‘Travelin Man’, Enrique Nelson got his name from rock n’ roll icon Ricky Nelson’s song, ‘I’m a Travelin’ Man’ because he was half Hispanic and traveled to Mexico on a regular basis. ‘Dazzling Debbie’ designed earrings for a jewelry company. ‘Rip’ was a parachute instructor for the Marine Corps, and got his name from rip cord. There was the ‘Great Randini’ a former small time actor who relocated from Tinseltown. Add to the list, ‘The ‘Luca Geniuses’ a naïve couple who got the name Luca from their dog, Luca. ‘Life of Riley’ got her name from the old 50’s television show starring William Bendix, called, ‘Life of Riley’. She was always in an upbeat mood and even though she was young too remember the show, it still stuck. ‘Nails’ worked at Home Depot and Chef Girlyardee would never be confused with Chef Boyardee. Then there was ‘Rock Bottom’ who was always looking for the best deal and ‘Arnold Ziffel’ who loved anything with bacon. ‘Walking Dead’, because she was a big fan of the series of the same name. She would do four laps around the park before joining the others.

‘Captain Johanna of The Wild Blue Yonder’ was a psychologist with the Air Force. ‘Returner’ liked to go shopping on Saturdays, then return most of them on Sundays. ‘Numbers’ worked as an accountant for an Oceanside medical device manufacturing company. The ‘Guzzler’ was a seasoned happy hour veteran and could tell you where the best ones were from San Diego to San Clemente. Paige the teacher was called the ‘Book of Life’ and the ‘Narrator’ gave play by play commentary about the dogs’ activities. ‘Dogfather’ was Italian and brought pepperoni snacks for the dogs to snack on.

You’ve probably heard about Rob ‘Gronk’ Gronkowski, the football player and Dwayne ‘The Rock’ Johnson, actor and former wrestler, but I bet you’ve never heard of the legendary ‘Guac’. He had five avocado trees in his backyard and was an expert on making Guacamole.

The months passed and the COVID-19 restrictions continued throughout California, as San Diego County fluctuated between purple, red, orange and yellow. Governor Gruesome, his nickname, wasn’t exactly the sharpest knife in the drawer and while he was preaching about following the science, he was ignoring it when it conflicted with his own activities.  He shut down businesses and took away people’s livelihoods while he was eating at the ultra-expensive Greek Laundromat in Calistoga, while continuing to receive a steady paycheck.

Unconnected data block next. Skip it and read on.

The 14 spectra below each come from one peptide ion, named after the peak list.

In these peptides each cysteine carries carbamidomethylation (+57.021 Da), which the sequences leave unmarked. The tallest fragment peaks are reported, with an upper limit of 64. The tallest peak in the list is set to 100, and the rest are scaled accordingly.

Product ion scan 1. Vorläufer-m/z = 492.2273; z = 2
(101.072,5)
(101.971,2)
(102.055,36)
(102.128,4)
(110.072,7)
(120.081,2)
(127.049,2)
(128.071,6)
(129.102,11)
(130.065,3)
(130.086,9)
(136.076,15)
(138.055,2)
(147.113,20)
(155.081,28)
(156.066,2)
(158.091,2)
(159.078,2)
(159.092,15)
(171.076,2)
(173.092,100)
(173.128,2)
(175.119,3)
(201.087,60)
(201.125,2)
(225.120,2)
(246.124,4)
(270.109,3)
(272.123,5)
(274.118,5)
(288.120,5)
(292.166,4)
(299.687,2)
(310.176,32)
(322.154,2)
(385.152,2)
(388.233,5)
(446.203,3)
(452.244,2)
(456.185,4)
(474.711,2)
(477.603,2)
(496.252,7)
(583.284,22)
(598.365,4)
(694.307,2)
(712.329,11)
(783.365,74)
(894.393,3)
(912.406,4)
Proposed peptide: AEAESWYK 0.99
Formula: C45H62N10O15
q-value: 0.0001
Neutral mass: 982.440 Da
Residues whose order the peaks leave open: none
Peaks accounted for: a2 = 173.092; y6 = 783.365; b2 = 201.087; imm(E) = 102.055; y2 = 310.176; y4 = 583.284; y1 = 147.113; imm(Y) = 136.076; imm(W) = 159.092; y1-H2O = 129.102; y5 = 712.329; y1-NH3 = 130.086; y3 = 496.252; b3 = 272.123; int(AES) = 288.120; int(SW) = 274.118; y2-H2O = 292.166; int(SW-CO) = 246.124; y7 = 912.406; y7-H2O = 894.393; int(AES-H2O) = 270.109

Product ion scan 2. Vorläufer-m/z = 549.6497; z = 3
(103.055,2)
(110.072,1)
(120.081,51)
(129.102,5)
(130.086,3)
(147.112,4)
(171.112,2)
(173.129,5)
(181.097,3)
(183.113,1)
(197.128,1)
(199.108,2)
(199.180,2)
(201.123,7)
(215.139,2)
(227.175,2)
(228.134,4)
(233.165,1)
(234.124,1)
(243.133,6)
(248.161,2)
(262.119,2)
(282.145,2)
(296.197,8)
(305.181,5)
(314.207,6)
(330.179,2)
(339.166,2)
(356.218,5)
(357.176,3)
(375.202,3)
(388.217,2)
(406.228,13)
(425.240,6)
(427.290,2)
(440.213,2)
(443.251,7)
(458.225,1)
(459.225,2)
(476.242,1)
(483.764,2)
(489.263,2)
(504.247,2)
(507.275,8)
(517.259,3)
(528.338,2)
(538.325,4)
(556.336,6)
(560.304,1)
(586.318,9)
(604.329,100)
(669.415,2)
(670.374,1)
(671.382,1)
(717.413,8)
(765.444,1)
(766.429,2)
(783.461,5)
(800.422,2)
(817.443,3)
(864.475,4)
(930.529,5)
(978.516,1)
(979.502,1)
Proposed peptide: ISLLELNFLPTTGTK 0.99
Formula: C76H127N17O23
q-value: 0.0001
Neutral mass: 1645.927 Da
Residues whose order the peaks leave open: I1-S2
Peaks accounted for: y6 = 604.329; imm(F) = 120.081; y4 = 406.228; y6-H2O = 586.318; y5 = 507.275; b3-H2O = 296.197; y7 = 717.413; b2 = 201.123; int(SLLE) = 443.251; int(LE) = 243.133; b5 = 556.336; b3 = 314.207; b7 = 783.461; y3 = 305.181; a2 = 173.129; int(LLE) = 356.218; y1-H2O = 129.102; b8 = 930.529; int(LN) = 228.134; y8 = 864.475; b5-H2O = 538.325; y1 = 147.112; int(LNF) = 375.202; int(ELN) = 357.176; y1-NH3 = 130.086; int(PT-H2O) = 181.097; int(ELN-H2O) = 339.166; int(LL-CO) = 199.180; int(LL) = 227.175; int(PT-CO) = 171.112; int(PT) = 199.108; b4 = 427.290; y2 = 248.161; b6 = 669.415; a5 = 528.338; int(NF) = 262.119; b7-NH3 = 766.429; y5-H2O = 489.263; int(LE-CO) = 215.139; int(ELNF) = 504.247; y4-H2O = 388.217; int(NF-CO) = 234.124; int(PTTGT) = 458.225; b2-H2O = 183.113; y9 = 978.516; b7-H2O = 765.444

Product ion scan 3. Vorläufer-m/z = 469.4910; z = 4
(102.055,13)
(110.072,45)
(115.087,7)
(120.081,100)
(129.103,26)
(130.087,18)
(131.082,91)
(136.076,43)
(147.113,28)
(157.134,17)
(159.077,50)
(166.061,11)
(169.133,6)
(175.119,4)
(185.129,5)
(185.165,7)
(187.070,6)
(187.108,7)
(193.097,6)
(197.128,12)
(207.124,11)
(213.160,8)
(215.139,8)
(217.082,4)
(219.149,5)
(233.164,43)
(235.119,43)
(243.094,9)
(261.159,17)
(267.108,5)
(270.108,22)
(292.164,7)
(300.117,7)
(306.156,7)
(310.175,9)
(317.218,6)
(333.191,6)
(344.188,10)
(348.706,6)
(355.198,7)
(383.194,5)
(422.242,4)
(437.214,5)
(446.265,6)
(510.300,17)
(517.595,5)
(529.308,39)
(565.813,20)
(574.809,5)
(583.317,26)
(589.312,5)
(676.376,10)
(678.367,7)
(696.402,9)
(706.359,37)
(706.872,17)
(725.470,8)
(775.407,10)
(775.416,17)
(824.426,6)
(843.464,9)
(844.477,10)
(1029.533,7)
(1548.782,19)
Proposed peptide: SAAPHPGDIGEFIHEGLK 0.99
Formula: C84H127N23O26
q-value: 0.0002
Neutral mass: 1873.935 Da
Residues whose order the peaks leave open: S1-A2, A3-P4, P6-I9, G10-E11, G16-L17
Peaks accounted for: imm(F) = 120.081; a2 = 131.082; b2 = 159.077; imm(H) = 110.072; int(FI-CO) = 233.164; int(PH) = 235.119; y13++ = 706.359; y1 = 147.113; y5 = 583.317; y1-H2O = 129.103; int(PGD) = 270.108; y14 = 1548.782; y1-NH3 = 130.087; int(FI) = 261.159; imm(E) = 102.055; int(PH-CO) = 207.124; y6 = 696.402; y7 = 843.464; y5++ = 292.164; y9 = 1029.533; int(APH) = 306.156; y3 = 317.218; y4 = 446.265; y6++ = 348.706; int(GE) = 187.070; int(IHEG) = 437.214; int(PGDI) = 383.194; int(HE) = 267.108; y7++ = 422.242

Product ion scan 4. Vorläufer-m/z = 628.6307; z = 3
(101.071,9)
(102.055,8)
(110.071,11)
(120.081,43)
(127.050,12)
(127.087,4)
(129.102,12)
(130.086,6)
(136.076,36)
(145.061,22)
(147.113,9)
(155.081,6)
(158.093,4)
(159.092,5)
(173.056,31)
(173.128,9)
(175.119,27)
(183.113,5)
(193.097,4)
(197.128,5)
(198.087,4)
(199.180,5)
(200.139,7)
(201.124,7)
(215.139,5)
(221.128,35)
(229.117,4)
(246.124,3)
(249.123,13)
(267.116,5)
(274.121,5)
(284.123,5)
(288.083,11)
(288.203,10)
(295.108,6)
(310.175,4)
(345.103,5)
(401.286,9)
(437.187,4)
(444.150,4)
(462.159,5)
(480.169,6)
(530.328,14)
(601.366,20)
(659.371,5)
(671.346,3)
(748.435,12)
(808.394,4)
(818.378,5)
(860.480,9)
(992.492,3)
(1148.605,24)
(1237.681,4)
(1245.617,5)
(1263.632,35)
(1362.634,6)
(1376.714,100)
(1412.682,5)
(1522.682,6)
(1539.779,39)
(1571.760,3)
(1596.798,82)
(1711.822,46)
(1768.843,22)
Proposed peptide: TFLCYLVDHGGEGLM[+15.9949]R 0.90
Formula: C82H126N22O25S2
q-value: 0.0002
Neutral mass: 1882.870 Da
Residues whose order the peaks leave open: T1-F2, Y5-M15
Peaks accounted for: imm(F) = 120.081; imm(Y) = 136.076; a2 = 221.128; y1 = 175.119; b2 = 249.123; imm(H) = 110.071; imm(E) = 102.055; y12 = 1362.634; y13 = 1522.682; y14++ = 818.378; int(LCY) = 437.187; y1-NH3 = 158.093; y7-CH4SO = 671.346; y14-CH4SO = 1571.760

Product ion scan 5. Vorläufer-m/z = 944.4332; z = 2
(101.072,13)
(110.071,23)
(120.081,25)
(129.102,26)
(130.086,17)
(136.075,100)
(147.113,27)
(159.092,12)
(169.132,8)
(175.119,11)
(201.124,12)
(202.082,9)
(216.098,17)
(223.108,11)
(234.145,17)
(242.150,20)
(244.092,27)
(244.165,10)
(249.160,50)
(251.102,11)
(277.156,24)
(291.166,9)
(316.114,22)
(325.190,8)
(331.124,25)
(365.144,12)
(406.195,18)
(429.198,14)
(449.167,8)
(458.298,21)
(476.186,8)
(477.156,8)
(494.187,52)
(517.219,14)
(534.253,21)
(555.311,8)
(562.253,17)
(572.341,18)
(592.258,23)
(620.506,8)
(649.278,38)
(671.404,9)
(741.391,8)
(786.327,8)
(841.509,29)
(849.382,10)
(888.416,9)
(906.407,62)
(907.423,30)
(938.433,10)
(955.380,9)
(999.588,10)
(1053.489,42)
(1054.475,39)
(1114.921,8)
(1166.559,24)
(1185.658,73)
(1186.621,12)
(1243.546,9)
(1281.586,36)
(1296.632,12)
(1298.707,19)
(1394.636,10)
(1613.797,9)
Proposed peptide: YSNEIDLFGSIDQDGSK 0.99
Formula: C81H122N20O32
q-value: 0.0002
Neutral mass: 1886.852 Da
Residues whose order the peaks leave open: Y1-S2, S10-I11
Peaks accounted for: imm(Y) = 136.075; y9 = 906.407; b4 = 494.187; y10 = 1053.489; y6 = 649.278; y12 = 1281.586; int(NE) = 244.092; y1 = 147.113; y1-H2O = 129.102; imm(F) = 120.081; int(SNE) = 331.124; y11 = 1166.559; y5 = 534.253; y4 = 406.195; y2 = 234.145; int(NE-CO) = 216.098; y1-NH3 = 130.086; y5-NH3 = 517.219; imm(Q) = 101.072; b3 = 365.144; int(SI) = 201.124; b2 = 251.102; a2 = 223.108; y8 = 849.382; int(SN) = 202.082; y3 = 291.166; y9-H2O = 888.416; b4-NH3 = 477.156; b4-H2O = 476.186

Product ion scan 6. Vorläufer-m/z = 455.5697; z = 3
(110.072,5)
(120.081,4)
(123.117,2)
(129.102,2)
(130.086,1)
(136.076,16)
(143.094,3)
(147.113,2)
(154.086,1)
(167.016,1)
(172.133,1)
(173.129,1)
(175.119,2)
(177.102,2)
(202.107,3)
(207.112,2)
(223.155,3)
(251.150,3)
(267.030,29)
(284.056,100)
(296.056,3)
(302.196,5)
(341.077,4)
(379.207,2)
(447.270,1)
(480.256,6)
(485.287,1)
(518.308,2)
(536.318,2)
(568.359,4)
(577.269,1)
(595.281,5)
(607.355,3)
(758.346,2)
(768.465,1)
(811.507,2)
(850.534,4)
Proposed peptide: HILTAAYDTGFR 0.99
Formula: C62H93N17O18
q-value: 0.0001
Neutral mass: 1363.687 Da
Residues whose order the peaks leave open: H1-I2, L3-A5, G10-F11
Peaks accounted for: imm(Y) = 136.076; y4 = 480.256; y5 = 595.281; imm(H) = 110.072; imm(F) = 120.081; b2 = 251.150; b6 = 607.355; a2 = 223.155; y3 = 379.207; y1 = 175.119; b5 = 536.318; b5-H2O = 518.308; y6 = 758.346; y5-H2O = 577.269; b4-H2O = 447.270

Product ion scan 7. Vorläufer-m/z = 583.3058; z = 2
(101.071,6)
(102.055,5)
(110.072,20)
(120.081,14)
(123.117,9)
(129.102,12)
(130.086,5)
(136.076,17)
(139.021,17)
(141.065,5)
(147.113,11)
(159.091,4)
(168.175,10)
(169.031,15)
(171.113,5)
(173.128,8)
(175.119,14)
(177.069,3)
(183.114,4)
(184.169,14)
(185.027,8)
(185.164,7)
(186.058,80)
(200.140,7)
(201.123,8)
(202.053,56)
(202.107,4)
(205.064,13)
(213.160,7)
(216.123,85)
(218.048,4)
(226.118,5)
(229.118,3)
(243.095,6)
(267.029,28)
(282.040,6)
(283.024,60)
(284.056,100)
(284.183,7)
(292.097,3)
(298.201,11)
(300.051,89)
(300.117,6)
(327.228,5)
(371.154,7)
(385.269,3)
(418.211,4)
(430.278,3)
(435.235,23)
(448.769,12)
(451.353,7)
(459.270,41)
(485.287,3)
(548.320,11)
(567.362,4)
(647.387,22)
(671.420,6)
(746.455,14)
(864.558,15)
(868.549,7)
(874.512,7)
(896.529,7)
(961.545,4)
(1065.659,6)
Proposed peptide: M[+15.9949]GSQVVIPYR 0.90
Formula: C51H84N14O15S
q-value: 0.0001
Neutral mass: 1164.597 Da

The people at the dog park took reasonable precautions and used common sense, but they still let their dogs play together. Governor Gruesome, had no credible scientific evidence when he told people to stay home, so when this career dictatorial politician talked about a lockdown, the park-goers ignored him. They would discuss the tiers and how it affected the other aspects of their lives, but that was all. Like I stated earlier, the police weren’t inclined to enforce the leash law, so they had even less interest in telling people to go home. Since the beginning of the pandemic, not once did a police officer come to the park and order anybody to leave. From 2020 to 2021, many Californians went from reluctant compliance to outright defiance and the dog owners were a small part of that rebellion. It wasn’t unanimous because a few decided to stay away and play it safe. It was their personal decision and everybody wished them well.  When it came time to go, the basic response was ‘we’ll see you when we see you’….then they were gone.